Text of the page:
Improving performance of imputation by pruning

If I read Hierarchical Bayesian Model with data of varying length - #6 by fehiepsi correctly, obs_mask doesn’t work correctly with MultivariateNormal. Thus I instead end up with code like:

import numpyro as ny
import numpyro.distributions as dist
import numpy as np
from jax import random
from jax import numpy as jnp

def model(shape, data):
    nan_idx = np.nonzero(np.isnan(data))
    width = shape[1]
    y = ny.sample("y", dist.Normal(loc=np.zeros(width), scale=jnp.ones(width)))
    with ny.plate("data", shape[0], dim=-2):
        imputed_x = jnp.squeeze(ny.sample("x_imp", dist.MultivariateNormal(loc=y, covariance_matrix=jnp.identity(width)).mask(False)))
        observed_and_imputed_x = ops.index_update(data, nan_idx, imputed_x[nan_idx])
        x = ny.sample("x", dist.MultivariateNormal(loc=y + 2, covariance_matrix=jnp.identity(width)), obs=observed_and_imputed_x)

mcmc = ny.infer.MCMC(ny.infer.NUTS(model=model), num_warmup=500, num_samples=1000, num_chains=2), data=np.random.random((100,8)), shape=(100,8))

This code seems to work but it’s also dramatically slower than the equivalent model without imputation. Based on the discussion here, I assume this is because it ends up creating a giant graph with one node for each data point. This doesn’t seem strictly necessary since we really only want one additional node for each data point actually in need of imputation (i.e. one per NaN) instead of each data point simpliciter (i.e. one per batch size X event size). And for each MCMC run, we know ahead of time how many imputations we need and where. I’d like to do something like:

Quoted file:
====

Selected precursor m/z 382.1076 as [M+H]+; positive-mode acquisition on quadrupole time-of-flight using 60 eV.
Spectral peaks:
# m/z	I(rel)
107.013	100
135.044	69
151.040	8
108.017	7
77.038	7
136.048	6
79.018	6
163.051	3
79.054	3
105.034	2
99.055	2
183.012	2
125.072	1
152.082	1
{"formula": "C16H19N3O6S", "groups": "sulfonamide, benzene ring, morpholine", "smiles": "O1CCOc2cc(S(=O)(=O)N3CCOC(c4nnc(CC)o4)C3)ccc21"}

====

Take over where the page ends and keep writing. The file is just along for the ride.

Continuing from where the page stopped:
imputed_x = ny.sample("x_imp", lambda key: dist.MultivariateNormal(loc=y, covariance_matrix=jnp.identity(width)).mask(False)(key)[nan_idx])

so only the actual imputations get registered. But this code doesn’t quite work. Is this approach generally sensible? Any thoughts on the best way to implement it? A Transform?

Hi @cole_haus Given N data points X and each point X[i] has m features, there are two kinds of missing data:

  • Some data point X[i] is missing, you can use obs_mask or the usual imputation strategy for this.
  • Some features of a data point X[i] is missing. This is tricky. We need some sort of gaussian conditional here. The conditional logic is different for each data point, so we might need to use a for loop here, which is expensive.

Regarding the performance, you might want to add some print statement to the model to see if you get expected shapes. One thing is if you use MVN, the plate dimension is -1, not -2. We consider each point X[i] is an element in that plate. Please see Tensor shapes in Pyro — Pyro Tutorials 1.7.0 documentation tutorial for more information of shape senmatics in Pyro.

Ahh, yeah, I was using a plate dimension of -1 and accidentally left it at -2 after fiddling around. Thanks for catching that.

Unfortunately, in my case, I have the more complicated scenario of some features of the data point missing. I’ll look into the Gaussian conditional approach.

Re: performance, I was actually mistaken about the problem. Looking again, it seems like the ops.index_update is the primary culprit. I suppose there’s no real way around that given the design of JAX.

Thanks again!